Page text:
Nov. 18-21, American Academy of Religion, Boston, USA

Sleepwalking into Extinction: Elaine Scarry’s S.O.S. to Scholars of Religion

Elaine Scarry believes that nuclear war is the most probable path to human extinction, a graver threat than climate change. Readers of her new 600-page book, Thermonuclear Monarchy: Choosing Between Democracy and Doom, are likely to agree. But Scarry is astonished that so few people are talking about these questions. We have a machinery of death in which a single U.S. submarine can – by intention, accident or hacking – exterminate all life in Europe or Asia or one of the other continents, but few citizens seem to mind.
This forum brings Elaine Scarry into conversation with scholars of religion to discuss why our species may be sleepwalking into a thermonuclear extinction. Scarry is haunted by the question of why it is hard to take seriously our preparations for the killing of billions. What makes the possibility of thermonuclear annihilation difficult to fix our attention on in a sustained way? Why is the matter easy to put out of our minds, to forget?
One piece of the puzzle, Scarry argues, is that the “thermonuclear monarchy” recasts us all as small children rather than sovereign citizens. But the mystery of human passivity in the face of possible imminent extinction runs deeper than that, and Scarry believes that the academic study of religion may hold some of the keys to understanding and overcoming that passivity. Together we can seek to answer the question: What would it take to make nuclear weapons policy a focal point for democratic deliberation and popular protest in the era of President Trump and beyond?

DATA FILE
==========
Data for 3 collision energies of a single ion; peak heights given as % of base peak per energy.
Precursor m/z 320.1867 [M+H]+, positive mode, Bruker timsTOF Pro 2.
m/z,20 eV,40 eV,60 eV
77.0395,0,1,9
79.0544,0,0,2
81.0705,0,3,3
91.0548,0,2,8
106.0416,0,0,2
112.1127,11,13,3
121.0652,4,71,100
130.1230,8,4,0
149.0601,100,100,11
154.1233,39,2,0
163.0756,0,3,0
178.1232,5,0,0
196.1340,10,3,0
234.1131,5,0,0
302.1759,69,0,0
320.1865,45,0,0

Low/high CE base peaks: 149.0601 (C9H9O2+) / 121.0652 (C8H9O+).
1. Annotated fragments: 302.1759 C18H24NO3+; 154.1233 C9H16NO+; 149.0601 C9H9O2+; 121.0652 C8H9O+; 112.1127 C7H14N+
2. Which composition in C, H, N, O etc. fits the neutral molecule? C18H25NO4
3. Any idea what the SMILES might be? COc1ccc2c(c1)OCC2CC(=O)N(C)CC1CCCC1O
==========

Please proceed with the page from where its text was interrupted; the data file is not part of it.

This roundtable will be a space in which to think ethnographically about different religious groups — their theologies, ethics, eschatologies, etc. — and what shapes them into (not) caring about the threat of nuclear catastrophe. The session will also take up philosophical and theological questions such as: What if anything do we owe to potential future generations? How do we assess the nature of the loss if all of human civilization were to be obliterated – would it matter, and if so, why? How might we respond to those who assert that humanity deserves to be annihilated, that our extinction would be a good thing?
Elaine Scarry’s study of torture and war, The Body in Pain, brought her international recognition. Her writings about the September 11th, 2001 attacks and the subsequent suppression of human rights led both Foreign Policy and Prospect magazines to list Scarry as one of the top 100 global public intellectuals. In Thermonuclear Monarchy, Scarry demonstrates that today’s weapons of mass destruction are fundamentally incompatible with democracy. Whether through war, accident, terrorism or hacking, these weapons may one day annihilate us all.
Six scholars with diverse specialties will converse with Elaine Scarry before opening the floor to audience voices.